Last weekend's edition of Barron's ran a bullish article on Coca-Cola (NYSE: KO ) . The gist of the article is that poor weather caused Coca-Cola and PepsiCo (NYSE: PEP ) to ramp up advertising and discounts in 2013, but a return to rational pricing and a rising global middle class will boost earnings in the years ahead. Moreover, Coca-Cola trades at 18 times next year's estimated earnings and therefore makes a good investment.
I find little to squabble with as far as Barron's analysis of Coca-Cola's business prospects go: Although carbonated-soft-drink volumes continue to decline in the United States, there is enormous untapped growth in international markets where per capita consumption of Coke is much lower than it is in North America. Emerging markets will drive growth for decades. However, there is reason to doubt that Coca-Cola is a good investment at this price; one of its close peers may be a better investment instead.
There are two ways in which a stock can be cheap: relative and absolute. A good investment is cheap relative to other opportunities and cheap enough to provide an adequate return for the risk taken.
First, let's determine the attractiveness of Coca-Cola relative to PepsiCo, Dr Pepper Snapple Group (NYSE: DPS ) , and the S&P 500 index based on three measures: price to earnings, price to free cash flow, and price to sales. Coca-Cola trades at a premium to its peers and the S&P 500 in all three categories. (Note: S&P 500 free cash flow is not readily calculable and has been left out.)
That Coca-Cola trades at a premium does not automatically disqualify it as a good investment. Coca-Cola is a better company than most in the S&P 500; most companies do not have the scale, market dominance, and growth opportunities available to Coca-Cola, so it deserves to trade at a premium to the market.
Coca-Cola is also a better company than Dr Pepper Snapple. Dr Pepper Snapple has the third-largest share of the carbonated-soft-drink market and owns many brands that are No. 1 or No. 2 in their respective categories. However, it is inferior to Coca-Cola in two important ways.
First, the vast majority of Dr Pepper Snapple's revenue comes from within the United States. Although the company sells some healthier brands like ReaLemon lemon juice and Deja Blue bottled water, the bulk of its profit comes from sugary beverages like Dr Pepper, 7UP, and Sunkist. Sales of sugary beverages are declining in the U.S. and may be subject to excise taxes in the near future. This makes the U.S. a relatively unattractive market for nonalcoholic beverage companies.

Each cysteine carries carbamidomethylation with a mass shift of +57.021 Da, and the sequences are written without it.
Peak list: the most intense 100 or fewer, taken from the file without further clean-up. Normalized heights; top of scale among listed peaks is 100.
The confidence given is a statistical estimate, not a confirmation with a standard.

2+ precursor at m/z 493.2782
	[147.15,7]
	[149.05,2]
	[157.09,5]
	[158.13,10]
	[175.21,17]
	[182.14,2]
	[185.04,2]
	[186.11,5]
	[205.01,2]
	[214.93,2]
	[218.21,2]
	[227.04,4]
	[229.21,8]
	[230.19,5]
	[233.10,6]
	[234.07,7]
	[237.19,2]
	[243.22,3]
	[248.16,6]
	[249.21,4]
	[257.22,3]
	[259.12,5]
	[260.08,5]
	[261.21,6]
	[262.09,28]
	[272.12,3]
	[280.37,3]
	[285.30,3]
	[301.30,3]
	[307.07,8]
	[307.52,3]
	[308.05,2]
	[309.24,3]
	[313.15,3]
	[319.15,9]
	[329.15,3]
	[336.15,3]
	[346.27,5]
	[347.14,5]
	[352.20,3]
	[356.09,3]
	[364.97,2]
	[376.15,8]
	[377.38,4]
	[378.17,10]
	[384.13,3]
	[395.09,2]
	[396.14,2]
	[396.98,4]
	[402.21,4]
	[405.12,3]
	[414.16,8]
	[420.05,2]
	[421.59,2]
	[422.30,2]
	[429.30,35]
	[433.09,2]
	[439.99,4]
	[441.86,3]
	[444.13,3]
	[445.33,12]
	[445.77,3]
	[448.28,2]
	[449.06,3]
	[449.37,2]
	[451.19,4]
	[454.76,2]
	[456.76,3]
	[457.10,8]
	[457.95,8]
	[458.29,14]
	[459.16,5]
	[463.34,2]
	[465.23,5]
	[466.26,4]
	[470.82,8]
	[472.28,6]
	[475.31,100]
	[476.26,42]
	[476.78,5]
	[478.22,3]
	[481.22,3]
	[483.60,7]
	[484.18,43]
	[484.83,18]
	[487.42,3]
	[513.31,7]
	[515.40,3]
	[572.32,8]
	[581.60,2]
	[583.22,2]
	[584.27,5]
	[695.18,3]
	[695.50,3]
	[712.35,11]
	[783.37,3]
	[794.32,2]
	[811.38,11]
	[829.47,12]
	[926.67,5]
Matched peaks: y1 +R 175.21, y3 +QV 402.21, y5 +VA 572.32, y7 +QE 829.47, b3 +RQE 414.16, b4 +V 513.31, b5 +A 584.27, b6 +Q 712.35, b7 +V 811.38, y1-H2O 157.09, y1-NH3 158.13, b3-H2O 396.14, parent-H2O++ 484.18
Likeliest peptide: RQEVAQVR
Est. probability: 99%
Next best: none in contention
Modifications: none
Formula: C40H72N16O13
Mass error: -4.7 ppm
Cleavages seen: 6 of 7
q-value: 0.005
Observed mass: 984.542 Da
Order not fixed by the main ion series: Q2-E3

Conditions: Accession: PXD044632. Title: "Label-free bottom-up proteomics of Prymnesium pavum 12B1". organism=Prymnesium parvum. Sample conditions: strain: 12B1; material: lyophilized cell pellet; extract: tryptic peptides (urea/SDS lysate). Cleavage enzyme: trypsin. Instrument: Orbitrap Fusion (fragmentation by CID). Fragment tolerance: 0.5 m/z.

Secondly, Dr Pepper Snapple lacks the scale and distribution capability to expand internationally at a meaningful pace. The company is expanding at an excruciatingly slow pace as it builds its distribution network in the Caribbean, which makes up 7.6% of sales. Coca-Cola, on the other hand, already has worldwide distribution capabilities and can easily take advantage of increases in per-capita consumption in international markets.
Coca-Cola's edge over PepsiCo, however, is not obvious. Like Coca-Cola, PepsiCo owns a portfolio of leading beverage brands that it can distribute worldwide through its system of bottlers and distributors. It has a 26% share of the U.S. liquid-refreshment beverages market, second only to Coca-Cola's 34% share. But PepsiCo has something that Coca-Cola does not have: diversification from the beverage market.
Although there remains a tremendous growth opportunity in beverages, PepsiCo's ownership of Frito Lay -- which commands a 40% share of the global salty-snacks market -- gives it a wide-moat business that does not (yet) draw the ire of governments and citizens in developed countries like soft drinks do.
Given that PepsiCo has as much exposure to the carbonated-soft-drink market as Coca-Cola and owns a wide-moat snacks business, it is difficult to fathom why it trades at a discount to its larger rival. Coca-Cola and PepsiCo are both wide-moat businesses that generate similar returns on equity and returns on invested capital. Therefore, they should trade in line with each other. That PepsiCo trades at a discount indicates that there is a better alternative to an investment in Coca-Cola.
Even if PepsiCo were not available to buy at a relative discount, Coca-Cola does not seem particularly attractive based on its historical financial performance. In the last 10 years, Coca-Cola turned $100 of sales into $19.65 in free cash flow -- on average -- although that number has been declining.
If you apply Coca-Cola's historical free cash flow margin -- 19.6% -- to its current sales level -- $47 billion -- you get an initial "normal" free cash flow estimate of $9.3 billion. This is $1.3 billion more free cash flow than Coca-Cola has ever generated in its history.
Even working off this record estimate of free cash flow, Coca-Cola trades at just a 5% free cash flow yield. That is, $9.3 billion in free cash flow divided by $184 billion (the company's market price) equals 5%. If you just take the last four quarters of free cash flow -- $8 billion -- you get a 4.3% free cash flow yield. In order for an investor to get a double-digit return on an investment in Coca-Cola, the company would need to grow free cash flow at 5% to 6% per year. In other words, investors have to pay up for growth.
Barron's and I agree that Coca-Cola is a wonderful business with good prospects despite heated anti-soda rhetoric in the United States. We also agree that it trades at something close to 20 times its normal earning power. Where we disagree is the wisdom of paying for growth, especially when PepsiCo can be had for less. Why pay up for Coca-Cola when you can buy PepsiCo -- a company with similar, if not better, prospects -- at a cheaper price?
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